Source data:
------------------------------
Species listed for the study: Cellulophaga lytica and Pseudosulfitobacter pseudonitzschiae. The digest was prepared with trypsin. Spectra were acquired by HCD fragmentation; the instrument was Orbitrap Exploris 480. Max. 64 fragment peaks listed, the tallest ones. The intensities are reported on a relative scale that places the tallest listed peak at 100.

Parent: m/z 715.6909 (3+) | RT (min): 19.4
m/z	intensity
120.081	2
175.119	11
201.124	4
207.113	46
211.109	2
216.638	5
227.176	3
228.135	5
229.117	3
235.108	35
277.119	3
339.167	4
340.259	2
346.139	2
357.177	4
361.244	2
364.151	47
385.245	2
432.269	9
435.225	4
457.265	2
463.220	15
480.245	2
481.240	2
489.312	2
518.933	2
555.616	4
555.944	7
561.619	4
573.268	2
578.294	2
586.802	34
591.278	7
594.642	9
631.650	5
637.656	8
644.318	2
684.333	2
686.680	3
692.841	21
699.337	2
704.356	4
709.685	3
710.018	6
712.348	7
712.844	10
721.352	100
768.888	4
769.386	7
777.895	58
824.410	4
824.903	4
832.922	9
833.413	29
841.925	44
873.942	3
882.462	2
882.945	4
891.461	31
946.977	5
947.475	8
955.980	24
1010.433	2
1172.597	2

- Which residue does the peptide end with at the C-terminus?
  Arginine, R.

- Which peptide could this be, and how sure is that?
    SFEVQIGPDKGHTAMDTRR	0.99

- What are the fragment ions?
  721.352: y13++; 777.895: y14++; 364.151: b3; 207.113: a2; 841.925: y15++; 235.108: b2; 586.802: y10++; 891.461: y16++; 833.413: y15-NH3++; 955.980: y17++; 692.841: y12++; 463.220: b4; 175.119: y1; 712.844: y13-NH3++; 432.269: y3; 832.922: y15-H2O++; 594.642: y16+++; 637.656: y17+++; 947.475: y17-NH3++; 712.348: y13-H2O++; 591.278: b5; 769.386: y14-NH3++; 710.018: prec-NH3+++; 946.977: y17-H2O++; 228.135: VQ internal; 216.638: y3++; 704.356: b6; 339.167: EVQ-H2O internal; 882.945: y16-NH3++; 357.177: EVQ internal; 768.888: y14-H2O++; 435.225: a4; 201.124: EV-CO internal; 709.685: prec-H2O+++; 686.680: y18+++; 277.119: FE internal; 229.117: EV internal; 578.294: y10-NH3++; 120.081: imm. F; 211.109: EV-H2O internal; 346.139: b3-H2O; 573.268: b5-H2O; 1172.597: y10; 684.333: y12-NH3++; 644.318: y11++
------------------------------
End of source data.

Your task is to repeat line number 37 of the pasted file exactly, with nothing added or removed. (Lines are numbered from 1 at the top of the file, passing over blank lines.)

594.642	9